Century Dictionary and Cyclopedia
- n. Capability of being contracted; the property of admitting of contraction: as, the contractibility and dilatability of air.
- n. The quality or degree of being contractible.
GNU Webster's 1913
- n. Capability of being contracted; quality of being contractible.
“Rough and repulsive in appearance, and sluggish in habit, it has great power of contractibility.”
“The four properties of irritability, contractibility, assimilation, and reproduction, belong to these vital units -- the cells, and it is these properties which we are trying to trace to their source as a foundation of vital activity.”
“Cells are endowed with the properties of irritability, contractibility, assimilation and reproduction, and it is thus plainly to the study of cells that we must look for an interpretation of life phenomena.”
“But simple as it was it had all the fundamental properties of living things -- irritability, contractibility, assimilation, and reproduction.”
“This early sucking of the child accomplishes another purpose besides the obtaining of this important laxative -- it also reflexly increases the contractibility of the muscles of the womb, which is an exceedingly important service just at this time.”
“It may be argued, fairly, that this is only an incidental result of the extreme muscular irritability and contractibility of the organs, which might have been caused on Lamarckian as well as on the Darwinian hypothesis.”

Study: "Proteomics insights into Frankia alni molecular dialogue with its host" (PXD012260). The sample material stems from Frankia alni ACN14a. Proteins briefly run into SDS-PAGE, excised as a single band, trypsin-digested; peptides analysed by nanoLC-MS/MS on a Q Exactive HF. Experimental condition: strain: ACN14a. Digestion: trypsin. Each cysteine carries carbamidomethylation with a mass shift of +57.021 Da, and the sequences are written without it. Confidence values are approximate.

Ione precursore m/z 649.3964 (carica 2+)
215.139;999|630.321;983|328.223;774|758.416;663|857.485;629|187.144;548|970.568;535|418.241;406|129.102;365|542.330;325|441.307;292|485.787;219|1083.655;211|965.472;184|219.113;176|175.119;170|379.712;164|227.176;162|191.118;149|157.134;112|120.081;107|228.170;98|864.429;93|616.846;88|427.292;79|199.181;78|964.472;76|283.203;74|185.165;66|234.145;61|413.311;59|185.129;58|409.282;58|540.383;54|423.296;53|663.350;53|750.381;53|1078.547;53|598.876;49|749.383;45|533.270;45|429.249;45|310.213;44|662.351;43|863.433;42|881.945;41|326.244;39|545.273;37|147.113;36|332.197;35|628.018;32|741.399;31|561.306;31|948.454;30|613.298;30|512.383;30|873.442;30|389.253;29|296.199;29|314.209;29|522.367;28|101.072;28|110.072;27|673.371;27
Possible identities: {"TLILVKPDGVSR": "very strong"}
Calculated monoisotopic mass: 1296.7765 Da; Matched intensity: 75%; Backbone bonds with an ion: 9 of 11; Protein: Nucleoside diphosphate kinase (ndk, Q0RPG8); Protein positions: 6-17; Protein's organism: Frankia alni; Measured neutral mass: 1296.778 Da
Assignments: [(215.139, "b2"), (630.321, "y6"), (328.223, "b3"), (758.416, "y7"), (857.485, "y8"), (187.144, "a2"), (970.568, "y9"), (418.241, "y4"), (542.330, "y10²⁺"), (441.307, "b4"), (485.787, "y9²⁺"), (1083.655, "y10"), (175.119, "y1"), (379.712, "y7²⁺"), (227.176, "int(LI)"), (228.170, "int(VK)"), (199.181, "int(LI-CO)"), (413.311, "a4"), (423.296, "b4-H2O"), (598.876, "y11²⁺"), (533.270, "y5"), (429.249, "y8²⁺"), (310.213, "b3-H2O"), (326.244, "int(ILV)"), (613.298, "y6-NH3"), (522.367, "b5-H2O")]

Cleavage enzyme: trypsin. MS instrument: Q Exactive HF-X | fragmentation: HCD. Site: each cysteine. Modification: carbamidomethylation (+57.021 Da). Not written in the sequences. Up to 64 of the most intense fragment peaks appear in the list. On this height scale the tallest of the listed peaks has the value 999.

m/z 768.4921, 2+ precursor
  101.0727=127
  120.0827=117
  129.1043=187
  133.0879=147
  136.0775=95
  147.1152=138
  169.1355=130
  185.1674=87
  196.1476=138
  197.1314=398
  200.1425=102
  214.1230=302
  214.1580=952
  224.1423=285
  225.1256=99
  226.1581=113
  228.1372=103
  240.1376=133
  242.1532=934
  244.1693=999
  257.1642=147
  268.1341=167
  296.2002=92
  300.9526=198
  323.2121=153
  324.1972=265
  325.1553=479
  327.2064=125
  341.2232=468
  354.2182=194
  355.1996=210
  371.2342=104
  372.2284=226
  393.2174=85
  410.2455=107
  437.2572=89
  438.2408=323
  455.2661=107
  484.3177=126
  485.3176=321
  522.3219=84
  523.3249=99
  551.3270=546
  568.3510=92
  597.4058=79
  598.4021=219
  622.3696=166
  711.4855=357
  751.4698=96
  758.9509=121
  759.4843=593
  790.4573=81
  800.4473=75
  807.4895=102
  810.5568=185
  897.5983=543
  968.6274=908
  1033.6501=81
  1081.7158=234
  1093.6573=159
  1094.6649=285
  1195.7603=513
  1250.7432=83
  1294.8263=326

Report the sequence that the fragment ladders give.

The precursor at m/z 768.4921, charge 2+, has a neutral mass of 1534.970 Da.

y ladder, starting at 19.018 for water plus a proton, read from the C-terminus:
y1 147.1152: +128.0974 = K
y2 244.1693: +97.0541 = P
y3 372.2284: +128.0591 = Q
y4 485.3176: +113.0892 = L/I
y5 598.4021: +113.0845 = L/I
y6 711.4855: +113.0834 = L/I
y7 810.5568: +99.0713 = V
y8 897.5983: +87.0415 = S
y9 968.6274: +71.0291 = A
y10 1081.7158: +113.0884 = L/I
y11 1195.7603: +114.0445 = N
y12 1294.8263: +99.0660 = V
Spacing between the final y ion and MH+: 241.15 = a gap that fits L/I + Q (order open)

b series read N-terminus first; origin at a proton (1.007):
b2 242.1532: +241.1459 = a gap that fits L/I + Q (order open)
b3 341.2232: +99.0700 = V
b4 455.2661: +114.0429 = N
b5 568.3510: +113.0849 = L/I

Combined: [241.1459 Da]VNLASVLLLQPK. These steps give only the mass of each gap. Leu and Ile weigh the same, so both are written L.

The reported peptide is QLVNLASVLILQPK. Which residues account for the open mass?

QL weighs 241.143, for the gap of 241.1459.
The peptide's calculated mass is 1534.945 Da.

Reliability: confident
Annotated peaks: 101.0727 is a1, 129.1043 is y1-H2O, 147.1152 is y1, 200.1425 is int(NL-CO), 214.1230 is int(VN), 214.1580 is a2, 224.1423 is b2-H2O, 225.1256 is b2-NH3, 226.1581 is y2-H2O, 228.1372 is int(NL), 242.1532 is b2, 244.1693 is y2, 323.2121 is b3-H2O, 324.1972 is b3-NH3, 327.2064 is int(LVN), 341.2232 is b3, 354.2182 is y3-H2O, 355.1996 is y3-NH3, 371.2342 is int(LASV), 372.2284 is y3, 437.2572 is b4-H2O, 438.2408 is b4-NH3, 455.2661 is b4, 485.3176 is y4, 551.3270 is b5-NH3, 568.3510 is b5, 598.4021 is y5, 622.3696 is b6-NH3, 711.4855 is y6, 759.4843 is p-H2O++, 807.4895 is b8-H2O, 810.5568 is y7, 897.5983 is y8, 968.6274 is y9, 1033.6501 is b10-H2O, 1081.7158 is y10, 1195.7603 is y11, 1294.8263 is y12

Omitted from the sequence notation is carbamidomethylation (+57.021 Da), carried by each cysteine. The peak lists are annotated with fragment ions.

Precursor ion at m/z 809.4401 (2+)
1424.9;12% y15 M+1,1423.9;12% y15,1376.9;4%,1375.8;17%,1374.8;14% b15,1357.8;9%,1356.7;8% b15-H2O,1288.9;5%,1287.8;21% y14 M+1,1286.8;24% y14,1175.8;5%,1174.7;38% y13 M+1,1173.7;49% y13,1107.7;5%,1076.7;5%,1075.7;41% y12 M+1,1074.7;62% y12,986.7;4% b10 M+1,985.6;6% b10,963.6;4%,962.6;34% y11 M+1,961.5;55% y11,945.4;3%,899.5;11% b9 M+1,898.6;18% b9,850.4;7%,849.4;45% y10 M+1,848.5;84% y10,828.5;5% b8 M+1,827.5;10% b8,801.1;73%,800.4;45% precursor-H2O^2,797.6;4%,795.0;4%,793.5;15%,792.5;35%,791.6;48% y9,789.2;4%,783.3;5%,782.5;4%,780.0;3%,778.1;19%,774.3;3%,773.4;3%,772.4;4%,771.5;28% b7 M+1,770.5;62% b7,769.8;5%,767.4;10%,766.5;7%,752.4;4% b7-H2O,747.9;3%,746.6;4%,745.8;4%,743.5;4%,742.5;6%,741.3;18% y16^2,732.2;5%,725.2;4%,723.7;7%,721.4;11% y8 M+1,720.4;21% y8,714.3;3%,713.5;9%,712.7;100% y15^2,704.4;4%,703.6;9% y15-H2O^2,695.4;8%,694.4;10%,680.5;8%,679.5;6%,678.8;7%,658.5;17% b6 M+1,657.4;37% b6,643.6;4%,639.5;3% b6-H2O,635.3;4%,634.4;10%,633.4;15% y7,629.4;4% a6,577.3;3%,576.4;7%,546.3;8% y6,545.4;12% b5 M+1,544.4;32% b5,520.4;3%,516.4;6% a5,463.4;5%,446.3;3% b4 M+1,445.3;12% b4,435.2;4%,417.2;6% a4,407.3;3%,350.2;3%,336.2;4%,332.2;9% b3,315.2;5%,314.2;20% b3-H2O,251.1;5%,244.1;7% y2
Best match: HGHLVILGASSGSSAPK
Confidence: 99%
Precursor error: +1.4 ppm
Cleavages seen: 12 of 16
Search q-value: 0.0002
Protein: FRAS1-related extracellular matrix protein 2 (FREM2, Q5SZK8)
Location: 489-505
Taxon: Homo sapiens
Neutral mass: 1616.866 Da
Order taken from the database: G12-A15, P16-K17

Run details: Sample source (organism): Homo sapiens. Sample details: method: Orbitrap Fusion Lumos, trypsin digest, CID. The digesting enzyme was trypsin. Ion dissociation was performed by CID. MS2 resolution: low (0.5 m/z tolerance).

“In the wasted bodies of those who have suffered starvation, the muscles are shrunk and unnaturally soft, and have lost their contractibility; all those parts of the body which were capable of entering into the state of motion have served to protect the remainder of the frame from the destructive influence of the atmosphere.”
“What is contractibility without muscular fibre, or secretion without a secreting gland?”
“Wood made other major research contributions to gynaecology, previously the Cinderella of medical research, adding to knowledge of uterine contractibility, the psychological effects of hysterectomy, and the corpus luteum's role in ovulation and pregnancy.”
“It is now generally believed, that every part of the arterial system is endowed with irritability, or a power of contracting on the application of a stimulus, and that the blood acting on this contractibility, if the term may be allowed, causes contraction; and that the alternate relaxation and contraction gives the phenomenon pulsation. 2d.”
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